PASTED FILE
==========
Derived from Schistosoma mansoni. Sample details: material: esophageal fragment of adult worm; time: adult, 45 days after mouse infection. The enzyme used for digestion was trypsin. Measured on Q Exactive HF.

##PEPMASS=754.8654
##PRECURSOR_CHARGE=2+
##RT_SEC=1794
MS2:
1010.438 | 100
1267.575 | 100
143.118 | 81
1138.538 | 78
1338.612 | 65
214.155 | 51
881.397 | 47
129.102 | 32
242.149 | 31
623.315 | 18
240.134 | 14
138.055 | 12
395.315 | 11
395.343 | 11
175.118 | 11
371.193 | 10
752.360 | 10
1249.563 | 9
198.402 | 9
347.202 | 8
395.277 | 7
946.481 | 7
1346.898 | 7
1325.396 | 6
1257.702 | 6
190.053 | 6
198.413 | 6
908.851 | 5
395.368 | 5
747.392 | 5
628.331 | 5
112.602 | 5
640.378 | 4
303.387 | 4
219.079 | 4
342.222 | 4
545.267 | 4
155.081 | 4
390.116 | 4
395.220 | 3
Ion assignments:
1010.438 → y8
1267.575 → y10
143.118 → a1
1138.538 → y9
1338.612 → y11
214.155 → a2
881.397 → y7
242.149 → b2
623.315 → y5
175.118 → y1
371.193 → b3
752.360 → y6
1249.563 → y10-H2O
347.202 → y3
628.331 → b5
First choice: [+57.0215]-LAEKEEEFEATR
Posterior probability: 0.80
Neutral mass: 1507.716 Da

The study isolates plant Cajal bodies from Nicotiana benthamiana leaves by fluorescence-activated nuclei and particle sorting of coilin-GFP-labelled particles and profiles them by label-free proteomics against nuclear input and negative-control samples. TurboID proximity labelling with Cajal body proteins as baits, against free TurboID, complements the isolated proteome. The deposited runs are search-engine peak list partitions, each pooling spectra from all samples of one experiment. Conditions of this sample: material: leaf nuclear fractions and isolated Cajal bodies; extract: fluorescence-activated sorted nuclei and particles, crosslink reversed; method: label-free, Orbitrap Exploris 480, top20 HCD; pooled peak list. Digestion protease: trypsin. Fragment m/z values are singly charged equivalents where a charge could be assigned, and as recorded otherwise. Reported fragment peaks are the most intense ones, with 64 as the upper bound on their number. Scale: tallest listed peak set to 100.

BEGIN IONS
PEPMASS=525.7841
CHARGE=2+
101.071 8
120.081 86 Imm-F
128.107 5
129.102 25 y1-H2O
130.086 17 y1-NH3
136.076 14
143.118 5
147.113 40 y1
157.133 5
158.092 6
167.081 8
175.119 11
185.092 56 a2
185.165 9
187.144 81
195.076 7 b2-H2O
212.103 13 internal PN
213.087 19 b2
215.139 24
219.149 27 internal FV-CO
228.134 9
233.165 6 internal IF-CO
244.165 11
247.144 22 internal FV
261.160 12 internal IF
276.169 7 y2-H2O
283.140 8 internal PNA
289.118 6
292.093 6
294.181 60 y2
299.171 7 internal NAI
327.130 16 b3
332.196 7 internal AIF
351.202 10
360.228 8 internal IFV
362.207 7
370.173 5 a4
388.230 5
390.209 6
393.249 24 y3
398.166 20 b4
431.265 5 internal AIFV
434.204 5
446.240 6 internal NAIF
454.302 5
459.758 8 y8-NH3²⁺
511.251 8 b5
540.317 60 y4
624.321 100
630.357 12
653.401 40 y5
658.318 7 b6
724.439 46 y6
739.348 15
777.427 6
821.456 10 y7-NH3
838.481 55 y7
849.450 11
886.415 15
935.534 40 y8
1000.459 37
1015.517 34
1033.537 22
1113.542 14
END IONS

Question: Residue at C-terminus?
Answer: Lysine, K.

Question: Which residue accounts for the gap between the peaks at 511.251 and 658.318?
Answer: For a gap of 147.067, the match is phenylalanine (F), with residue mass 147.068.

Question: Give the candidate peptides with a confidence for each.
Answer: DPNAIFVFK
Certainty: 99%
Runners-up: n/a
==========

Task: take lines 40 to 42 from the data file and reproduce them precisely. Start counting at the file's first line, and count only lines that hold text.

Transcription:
219.079 | 4
342.222 | 4
545.267 | 4